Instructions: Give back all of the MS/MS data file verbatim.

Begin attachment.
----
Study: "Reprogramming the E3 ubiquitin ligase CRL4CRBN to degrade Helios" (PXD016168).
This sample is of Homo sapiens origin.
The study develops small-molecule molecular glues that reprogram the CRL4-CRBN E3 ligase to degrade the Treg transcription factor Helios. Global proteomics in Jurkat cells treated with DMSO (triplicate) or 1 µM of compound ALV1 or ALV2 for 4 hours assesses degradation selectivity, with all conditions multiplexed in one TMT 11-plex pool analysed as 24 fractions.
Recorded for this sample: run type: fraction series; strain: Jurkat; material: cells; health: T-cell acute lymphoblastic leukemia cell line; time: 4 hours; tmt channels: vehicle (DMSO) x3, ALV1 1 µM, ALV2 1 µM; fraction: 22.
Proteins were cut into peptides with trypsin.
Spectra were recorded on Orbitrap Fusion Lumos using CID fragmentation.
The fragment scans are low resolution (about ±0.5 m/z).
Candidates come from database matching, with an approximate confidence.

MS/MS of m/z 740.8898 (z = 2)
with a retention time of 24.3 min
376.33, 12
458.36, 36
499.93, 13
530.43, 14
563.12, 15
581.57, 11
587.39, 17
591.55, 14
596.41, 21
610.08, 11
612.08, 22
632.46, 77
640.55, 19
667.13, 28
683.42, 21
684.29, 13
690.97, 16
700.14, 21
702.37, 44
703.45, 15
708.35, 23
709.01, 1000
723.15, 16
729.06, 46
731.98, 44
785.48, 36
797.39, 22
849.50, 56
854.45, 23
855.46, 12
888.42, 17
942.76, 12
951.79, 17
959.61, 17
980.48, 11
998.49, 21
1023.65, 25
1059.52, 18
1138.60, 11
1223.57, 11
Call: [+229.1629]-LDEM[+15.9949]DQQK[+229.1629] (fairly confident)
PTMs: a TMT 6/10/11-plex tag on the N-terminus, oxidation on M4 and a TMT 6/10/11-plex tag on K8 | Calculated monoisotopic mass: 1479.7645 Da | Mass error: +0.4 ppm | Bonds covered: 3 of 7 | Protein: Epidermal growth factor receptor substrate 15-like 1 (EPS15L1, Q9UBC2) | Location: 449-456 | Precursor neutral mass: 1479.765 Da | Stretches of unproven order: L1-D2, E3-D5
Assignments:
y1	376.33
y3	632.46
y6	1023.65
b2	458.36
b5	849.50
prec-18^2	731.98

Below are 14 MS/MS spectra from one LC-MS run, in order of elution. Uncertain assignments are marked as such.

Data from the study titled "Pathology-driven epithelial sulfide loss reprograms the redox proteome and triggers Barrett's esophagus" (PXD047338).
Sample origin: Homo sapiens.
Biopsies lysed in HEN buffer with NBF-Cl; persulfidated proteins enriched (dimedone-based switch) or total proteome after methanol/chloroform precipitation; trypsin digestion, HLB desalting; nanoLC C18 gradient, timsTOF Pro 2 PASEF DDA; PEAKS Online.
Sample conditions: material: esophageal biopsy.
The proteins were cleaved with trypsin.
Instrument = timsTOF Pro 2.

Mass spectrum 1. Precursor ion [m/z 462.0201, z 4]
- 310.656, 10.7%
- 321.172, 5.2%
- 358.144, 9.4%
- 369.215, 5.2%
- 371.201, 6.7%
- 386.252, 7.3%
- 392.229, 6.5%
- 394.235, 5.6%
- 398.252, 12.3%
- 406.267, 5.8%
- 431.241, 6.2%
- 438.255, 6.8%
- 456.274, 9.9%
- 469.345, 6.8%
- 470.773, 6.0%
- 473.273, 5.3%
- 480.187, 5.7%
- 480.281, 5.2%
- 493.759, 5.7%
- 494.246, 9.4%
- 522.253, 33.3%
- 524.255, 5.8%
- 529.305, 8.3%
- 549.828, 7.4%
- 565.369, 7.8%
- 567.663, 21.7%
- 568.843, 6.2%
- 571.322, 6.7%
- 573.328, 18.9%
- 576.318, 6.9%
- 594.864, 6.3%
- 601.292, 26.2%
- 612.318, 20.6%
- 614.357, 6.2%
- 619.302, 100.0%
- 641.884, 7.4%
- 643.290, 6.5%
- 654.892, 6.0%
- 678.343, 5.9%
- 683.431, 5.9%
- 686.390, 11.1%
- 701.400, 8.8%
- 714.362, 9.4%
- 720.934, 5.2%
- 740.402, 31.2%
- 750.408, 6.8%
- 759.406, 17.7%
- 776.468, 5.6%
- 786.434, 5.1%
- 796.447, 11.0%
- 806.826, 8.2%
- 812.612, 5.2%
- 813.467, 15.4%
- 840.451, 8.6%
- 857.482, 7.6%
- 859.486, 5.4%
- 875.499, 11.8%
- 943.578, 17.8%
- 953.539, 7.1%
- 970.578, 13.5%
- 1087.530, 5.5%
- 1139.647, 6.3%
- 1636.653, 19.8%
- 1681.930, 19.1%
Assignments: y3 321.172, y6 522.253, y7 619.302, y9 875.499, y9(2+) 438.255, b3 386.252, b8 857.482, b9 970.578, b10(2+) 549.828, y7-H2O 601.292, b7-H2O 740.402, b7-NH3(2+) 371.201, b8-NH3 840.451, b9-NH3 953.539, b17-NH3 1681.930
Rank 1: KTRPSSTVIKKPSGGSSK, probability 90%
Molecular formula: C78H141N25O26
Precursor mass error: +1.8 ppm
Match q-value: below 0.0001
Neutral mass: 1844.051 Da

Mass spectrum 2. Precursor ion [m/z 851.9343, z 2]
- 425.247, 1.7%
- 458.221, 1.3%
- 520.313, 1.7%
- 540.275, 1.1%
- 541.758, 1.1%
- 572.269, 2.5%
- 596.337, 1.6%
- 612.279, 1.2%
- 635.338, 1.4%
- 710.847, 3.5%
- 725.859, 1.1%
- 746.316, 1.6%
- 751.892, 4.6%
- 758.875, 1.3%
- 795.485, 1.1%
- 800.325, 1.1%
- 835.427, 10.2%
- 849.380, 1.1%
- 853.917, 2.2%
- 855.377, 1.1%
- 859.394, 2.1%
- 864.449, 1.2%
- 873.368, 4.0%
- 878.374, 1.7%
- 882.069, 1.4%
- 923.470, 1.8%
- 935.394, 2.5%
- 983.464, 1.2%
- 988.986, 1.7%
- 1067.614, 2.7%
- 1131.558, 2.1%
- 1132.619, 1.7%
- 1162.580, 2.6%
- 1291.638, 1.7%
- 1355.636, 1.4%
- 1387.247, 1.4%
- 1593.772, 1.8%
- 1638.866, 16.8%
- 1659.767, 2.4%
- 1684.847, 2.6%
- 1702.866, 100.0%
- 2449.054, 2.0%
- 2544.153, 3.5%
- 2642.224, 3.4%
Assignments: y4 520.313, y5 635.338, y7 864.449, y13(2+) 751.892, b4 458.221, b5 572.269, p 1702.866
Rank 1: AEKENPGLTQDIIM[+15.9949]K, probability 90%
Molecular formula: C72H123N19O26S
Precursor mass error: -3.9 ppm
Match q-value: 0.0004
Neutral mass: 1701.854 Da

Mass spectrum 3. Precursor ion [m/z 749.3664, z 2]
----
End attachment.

Study: "Reprogramming the E3 ubiquitin ligase CRL4CRBN to degrade Helios" (PXD016168).
This sample is of Homo sapiens origin.
The study develops small-molecule molecular glues that reprogram the CRL4-CRBN E3 ligase to degrade the Treg transcription factor Helios. Global proteomics in Jurkat cells treated with DMSO (triplicate) or 1 µM of compound ALV1 or ALV2 for 4 hours assesses degradation selectivity, with all conditions multiplexed in one TMT 11-plex pool analysed as 24 fractions.
Recorded for this sample: run type: fraction series; strain: Jurkat; material: cells; health: T-cell acute lymphoblastic leukemia cell line; time: 4 hours; tmt channels: vehicle (DMSO) x3, ALV1 1 µM, ALV2 1 µM; fraction: 22.
Proteins were cut into peptides with trypsin.
Spectra were recorded on Orbitrap Fusion Lumos using CID fragmentation.
The fragment scans are low resolution (about ±0.5 m/z).
Candidates come from database matching, with an approximate confidence.

MS/MS of m/z 740.8898 (z = 2)
with a retention time of 24.3 min
376.33, 12
458.36, 36
499.93, 13
530.43, 14
563.12, 15
581.57, 11
587.39, 17
591.55, 14
596.41, 21
610.08, 11
612.08, 22
632.46, 77
640.55, 19
667.13, 28
683.42, 21
684.29, 13
690.97, 16
700.14, 21
702.37, 44
703.45, 15
708.35, 23
709.01, 1000
723.15, 16
729.06, 46
731.98, 44
785.48, 36
797.39, 22
849.50, 56
854.45, 23
855.46, 12
888.42, 17
942.76, 12
951.79, 17
959.61, 17
980.48, 11
998.49, 21
1023.65, 25
1059.52, 18
1138.60, 11
1223.57, 11
Call: [+229.1629]-LDEM[+15.9949]DQQK[+229.1629] (fairly confident)
PTMs: a TMT 6/10/11-plex tag on the N-terminus, oxidation on M4 and a TMT 6/10/11-plex tag on K8 | Calculated monoisotopic mass: 1479.7645 Da | Mass error: +0.4 ppm | Bonds covered: 3 of 7 | Protein: Epidermal growth factor receptor substrate 15-like 1 (EPS15L1, Q9UBC2) | Location: 449-456 | Precursor neutral mass: 1479.765 Da | Stretches of unproven order: L1-D2, E3-D5
Assignments:
y1	376.33
y3	632.46
y6	1023.65
b2	458.36
b5	849.50
prec-18^2	731.98

Below are 14 MS/MS spectra from one LC-MS run, in order of elution. Uncertain assignments are marked as such.

Data from the study titled "Pathology-driven epithelial sulfide loss reprograms the redox proteome and triggers Barrett's esophagus" (PXD047338).
Sample origin: Homo sapiens.
Biopsies lysed in HEN buffer with NBF-Cl; persulfidated proteins enriched (dimedone-based switch) or total proteome after methanol/chloroform precipitation; trypsin digestion, HLB desalting; nanoLC C18 gradient, timsTOF Pro 2 PASEF DDA; PEAKS Online.
Sample conditions: material: esophageal biopsy.
The proteins were cleaved with trypsin.
Instrument = timsTOF Pro 2.

Mass spectrum 1. Precursor ion [m/z 462.0201, z 4]
- 310.656, 10.7%
- 321.172, 5.2%
- 358.144, 9.4%
- 369.215, 5.2%
- 371.201, 6.7%
- 386.252, 7.3%
- 392.229, 6.5%
- 394.235, 5.6%
- 398.252, 12.3%
- 406.267, 5.8%
- 431.241, 6.2%
- 438.255, 6.8%
- 456.274, 9.9%
- 469.345, 6.8%
- 470.773, 6.0%
- 473.273, 5.3%
- 480.187, 5.7%
- 480.281, 5.2%
- 493.759, 5.7%
- 494.246, 9.4%
- 522.253, 33.3%
- 524.255, 5.8%
- 529.305, 8.3%
- 549.828, 7.4%
- 565.369, 7.8%
- 567.663, 21.7%
- 568.843, 6.2%
- 571.322, 6.7%
- 573.328, 18.9%
- 576.318, 6.9%
- 594.864, 6.3%
- 601.292, 26.2%
- 612.318, 20.6%
- 614.357, 6.2%
- 619.302, 100.0%
- 641.884, 7.4%
- 643.290, 6.5%
- 654.892, 6.0%
- 678.343, 5.9%
- 683.431, 5.9%
- 686.390, 11.1%
- 701.400, 8.8%
- 714.362, 9.4%
- 720.934, 5.2%
- 740.402, 31.2%
- 750.408, 6.8%
- 759.406, 17.7%
- 776.468, 5.6%
- 786.434, 5.1%
- 796.447, 11.0%
- 806.826, 8.2%
- 812.612, 5.2%
- 813.467, 15.4%
- 840.451, 8.6%
- 857.482, 7.6%
- 859.486, 5.4%
- 875.499, 11.8%
- 943.578, 17.8%
- 953.539, 7.1%
- 970.578, 13.5%
- 1087.530, 5.5%
- 1139.647, 6.3%
- 1636.653, 19.8%
- 1681.930, 19.1%
Assignments: y3 321.172, y6 522.253, y7 619.302, y9 875.499, y9(2+) 438.255, b3 386.252, b8 857.482, b9 970.578, b10(2+) 549.828, y7-H2O 601.292, b7-H2O 740.402, b7-NH3(2+) 371.201, b8-NH3 840.451, b9-NH3 953.539, b17-NH3 1681.930
Rank 1: KTRPSSTVIKKPSGGSSK, probability 90%
Molecular formula: C78H141N25O26
Precursor mass error: +1.8 ppm
Match q-value: below 0.0001
Neutral mass: 1844.051 Da

Mass spectrum 2. Precursor ion [m/z 851.9343, z 2]
- 425.247, 1.7%
- 458.221, 1.3%
- 520.313, 1.7%
- 540.275, 1.1%
- 541.758, 1.1%
- 572.269, 2.5%
- 596.337, 1.6%
- 612.279, 1.2%
- 635.338, 1.4%
- 710.847, 3.5%
- 725.859, 1.1%
- 746.316, 1.6%
- 751.892, 4.6%
- 758.875, 1.3%
- 795.485, 1.1%
- 800.325, 1.1%
- 835.427, 10.2%
- 849.380, 1.1%
- 853.917, 2.2%
- 855.377, 1.1%
- 859.394, 2.1%
- 864.449, 1.2%
- 873.368, 4.0%
- 878.374, 1.7%
- 882.069, 1.4%
- 923.470, 1.8%
- 935.394, 2.5%
- 983.464, 1.2%
- 988.986, 1.7%
- 1067.614, 2.7%
- 1131.558, 2.1%
- 1132.619, 1.7%
- 1162.580, 2.6%
- 1291.638, 1.7%
- 1355.636, 1.4%
- 1387.247, 1.4%
- 1593.772, 1.8%
- 1638.866, 16.8%
- 1659.767, 2.4%
- 1684.847, 2.6%
- 1702.866, 100.0%
- 2449.054, 2.0%
- 2544.153, 3.5%
- 2642.224, 3.4%
Assignments: y4 520.313, y5 635.338, y7 864.449, y13(2+) 751.892, b4 458.221, b5 572.269, p 1702.866
Rank 1: AEKENPGLTQDIIM[+15.9949]K, probability 90%
Molecular formula: C72H123N19O26S
Precursor mass error: -3.9 ppm
Match q-value: 0.0004
Neutral mass: 1701.854 Da

Mass spectrum 3. Precursor ion [m/z 749.3664, z 2]